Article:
In Grothendieck's paper "Sur la Classification des Fibres Holomorphes sur la Sphere de Riemann", there is a step I don't understand in section 4, where he proves reduction to a torus. He states (lemma 4.1) that if $P$ is a principal $G$ bundle on a compact space and the associated bundle $P\times ^G ad$ has a section which is regular, then $P$ has a reduction to the normalizer of a Cartan, with reduction to a Cartan in case the base space is simply connected. I do not understand why the simply connected assumption is necessary. Can someone explain the problem with the following argument (if it makes a difference, I am interested in the case where $G$ is semisimple): suppose $s$ is a regular section of $P\times ^G ad$. We have that the regular locus of the adjoint representation, $ad^r$, is the disjoint union of orbits of the form $G/H$. So $P\times ^G ad^r$ is really a disjoint union of bundles of the form $P\times ^G G/H$. The section $s$ actually has to land in exactly one of these, because we have a map $\phi: P\times ^G ad\rightarrow ad/G$ such that each of the bundles $P\times G/H$ are the fiber of a point under this map, and the composition $\phi \circ s$ is constant, since it is a map from a compact space to an affine space. But then $s$ is really a section of $P\times^G G/H$, and hence $P$ has a reduction of structure to a Cartan.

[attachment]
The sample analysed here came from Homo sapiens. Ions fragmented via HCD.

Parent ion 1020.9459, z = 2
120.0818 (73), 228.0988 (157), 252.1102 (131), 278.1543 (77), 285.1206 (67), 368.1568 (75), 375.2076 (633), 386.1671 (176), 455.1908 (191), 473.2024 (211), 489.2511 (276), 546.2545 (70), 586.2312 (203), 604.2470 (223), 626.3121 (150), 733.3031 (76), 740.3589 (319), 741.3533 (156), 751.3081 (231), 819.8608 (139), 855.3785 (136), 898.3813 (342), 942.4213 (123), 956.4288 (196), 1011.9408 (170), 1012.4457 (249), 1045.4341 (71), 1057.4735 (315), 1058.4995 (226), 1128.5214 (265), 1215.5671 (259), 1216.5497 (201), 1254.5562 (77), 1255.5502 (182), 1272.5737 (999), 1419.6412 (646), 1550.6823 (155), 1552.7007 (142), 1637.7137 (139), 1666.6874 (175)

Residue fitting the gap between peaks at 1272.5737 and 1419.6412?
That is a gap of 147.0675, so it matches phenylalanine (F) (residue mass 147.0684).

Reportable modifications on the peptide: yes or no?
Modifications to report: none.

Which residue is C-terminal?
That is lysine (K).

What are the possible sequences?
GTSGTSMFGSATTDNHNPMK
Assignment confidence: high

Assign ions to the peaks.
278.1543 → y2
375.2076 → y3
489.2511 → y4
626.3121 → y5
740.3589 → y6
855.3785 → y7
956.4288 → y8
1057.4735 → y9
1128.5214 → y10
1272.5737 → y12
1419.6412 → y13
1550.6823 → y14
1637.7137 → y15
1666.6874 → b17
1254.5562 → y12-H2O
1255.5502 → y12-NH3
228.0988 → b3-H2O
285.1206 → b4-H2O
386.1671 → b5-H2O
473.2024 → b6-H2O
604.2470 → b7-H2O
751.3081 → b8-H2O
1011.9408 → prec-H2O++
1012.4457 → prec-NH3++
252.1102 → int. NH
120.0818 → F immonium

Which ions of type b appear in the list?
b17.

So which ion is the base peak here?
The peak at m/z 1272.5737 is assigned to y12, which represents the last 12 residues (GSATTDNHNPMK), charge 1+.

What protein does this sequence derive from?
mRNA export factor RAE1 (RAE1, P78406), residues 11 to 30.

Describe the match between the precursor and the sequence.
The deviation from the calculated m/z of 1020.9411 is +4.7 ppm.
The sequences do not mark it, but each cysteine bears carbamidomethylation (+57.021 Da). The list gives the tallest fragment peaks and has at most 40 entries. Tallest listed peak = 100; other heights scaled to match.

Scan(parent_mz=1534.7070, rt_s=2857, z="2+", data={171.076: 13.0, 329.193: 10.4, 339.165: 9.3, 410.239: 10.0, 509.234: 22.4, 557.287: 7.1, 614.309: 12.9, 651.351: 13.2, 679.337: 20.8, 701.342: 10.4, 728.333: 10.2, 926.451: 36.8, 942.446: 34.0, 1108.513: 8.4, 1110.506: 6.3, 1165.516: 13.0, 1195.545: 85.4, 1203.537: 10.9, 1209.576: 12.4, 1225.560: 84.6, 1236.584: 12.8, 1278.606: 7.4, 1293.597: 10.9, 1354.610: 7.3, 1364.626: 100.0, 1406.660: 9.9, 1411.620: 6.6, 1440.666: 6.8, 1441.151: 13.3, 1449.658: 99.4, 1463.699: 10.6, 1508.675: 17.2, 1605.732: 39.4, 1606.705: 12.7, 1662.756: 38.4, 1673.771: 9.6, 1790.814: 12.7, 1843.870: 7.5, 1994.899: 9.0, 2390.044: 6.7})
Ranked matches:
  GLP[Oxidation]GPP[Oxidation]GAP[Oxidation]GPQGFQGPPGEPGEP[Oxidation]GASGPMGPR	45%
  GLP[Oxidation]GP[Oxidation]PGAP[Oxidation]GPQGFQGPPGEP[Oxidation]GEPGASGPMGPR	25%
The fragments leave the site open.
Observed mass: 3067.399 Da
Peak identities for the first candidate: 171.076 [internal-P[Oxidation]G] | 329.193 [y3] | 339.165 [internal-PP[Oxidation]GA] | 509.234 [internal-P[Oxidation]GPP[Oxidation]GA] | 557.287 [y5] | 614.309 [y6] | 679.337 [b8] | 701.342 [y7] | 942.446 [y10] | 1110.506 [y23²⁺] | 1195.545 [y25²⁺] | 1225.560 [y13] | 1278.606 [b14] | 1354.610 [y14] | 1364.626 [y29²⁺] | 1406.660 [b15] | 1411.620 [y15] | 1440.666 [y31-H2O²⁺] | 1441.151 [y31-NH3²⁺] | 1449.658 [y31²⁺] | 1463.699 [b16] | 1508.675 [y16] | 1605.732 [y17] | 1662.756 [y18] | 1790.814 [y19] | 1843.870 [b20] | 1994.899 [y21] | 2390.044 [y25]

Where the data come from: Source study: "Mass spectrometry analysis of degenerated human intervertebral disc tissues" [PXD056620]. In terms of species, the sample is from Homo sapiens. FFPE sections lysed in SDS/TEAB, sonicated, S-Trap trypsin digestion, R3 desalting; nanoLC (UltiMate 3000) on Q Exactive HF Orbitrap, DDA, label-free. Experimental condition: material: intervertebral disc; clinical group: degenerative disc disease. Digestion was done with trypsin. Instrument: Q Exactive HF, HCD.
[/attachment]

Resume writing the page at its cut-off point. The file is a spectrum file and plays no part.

Your map $\phi$ is $W$-equivariant, with $W$ being the Weyl group. So each fiber $\phi^{-1}(G.x)$, for $G.x \in ad/G$, is "closed" under the Weyl group. So you have shown that there is a holomorphic section of $P \times^G G/N$, where $N$ is the normalizer of $T$, and not that there is a holomorphic section of $P \times^G G/T$, as you thought. I believe this is where your mistake was.